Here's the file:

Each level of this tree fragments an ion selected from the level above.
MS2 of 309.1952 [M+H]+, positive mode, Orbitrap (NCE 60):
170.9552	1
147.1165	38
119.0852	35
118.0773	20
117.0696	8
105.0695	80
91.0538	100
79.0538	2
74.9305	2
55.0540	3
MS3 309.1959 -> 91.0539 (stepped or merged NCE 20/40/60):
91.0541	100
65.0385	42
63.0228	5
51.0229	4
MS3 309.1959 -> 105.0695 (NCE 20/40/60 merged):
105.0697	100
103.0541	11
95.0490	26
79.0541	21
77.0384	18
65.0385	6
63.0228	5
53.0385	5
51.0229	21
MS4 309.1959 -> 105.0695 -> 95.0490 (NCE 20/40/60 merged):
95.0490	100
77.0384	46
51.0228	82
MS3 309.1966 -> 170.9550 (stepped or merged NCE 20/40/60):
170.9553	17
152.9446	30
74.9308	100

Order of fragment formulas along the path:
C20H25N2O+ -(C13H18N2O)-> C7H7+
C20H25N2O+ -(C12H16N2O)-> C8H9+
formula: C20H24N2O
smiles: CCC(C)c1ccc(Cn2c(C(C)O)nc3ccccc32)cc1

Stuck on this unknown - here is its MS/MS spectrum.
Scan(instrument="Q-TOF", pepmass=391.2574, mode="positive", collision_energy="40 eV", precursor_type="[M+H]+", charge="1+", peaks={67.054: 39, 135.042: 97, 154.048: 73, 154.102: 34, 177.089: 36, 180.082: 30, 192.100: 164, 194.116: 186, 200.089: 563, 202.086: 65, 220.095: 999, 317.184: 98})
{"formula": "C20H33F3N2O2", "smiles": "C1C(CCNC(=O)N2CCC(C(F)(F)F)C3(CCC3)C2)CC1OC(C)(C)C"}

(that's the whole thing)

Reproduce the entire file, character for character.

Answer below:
Each level of this tree fragments an ion selected from the level above.
MS2 of 309.1952 [M+H]+, positive mode, Orbitrap (NCE 60):
170.9552	1
147.1165	38
119.0852	35
118.0773	20
117.0696	8
105.0695	80
91.0538	100
79.0538	2
74.9305	2
55.0540	3
MS3 309.1959 -> 91.0539 (stepped or merged NCE 20/40/60):
91.0541	100
65.0385	42
63.0228	5
51.0229	4
MS3 309.1959 -> 105.0695 (NCE 20/40/60 merged):
105.0697	100
103.0541	11
95.0490	26
79.0541	21
77.0384	18
65.0385	6
63.0228	5
53.0385	5
51.0229	21
MS4 309.1959 -> 105.0695 -> 95.0490 (NCE 20/40/60 merged):
95.0490	100
77.0384	46
51.0228	82
MS3 309.1966 -> 170.9550 (stepped or merged NCE 20/40/60):
170.9553	17
152.9446	30
74.9308	100

Order of fragment formulas along the path:
C20H25N2O+ -(C13H18N2O)-> C7H7+
C20H25N2O+ -(C12H16N2O)-> C8H9+
formula: C20H24N2O
smiles: CCC(C)c1ccc(Cn2c(C(C)O)nc3ccccc32)cc1

Stuck on this unknown - here is its MS/MS spectrum.
Scan(instrument="Q-TOF", pepmass=391.2574, mode="positive", collision_energy="40 eV", precursor_type="[M+H]+", charge="1+", peaks={67.054: 39, 135.042: 97, 154.048: 73, 154.102: 34, 177.089: 36, 180.082: 30, 192.100: 164, 194.116: 186, 200.089: 563, 202.086: 65, 220.095: 999, 317.184: 98})
{"formula": "C20H33F3N2O2", "smiles": "C1C(CCNC(=O)N2CCC(C(F)(F)F)C3(CCC3)C2)CC1OC(C)(C)C"}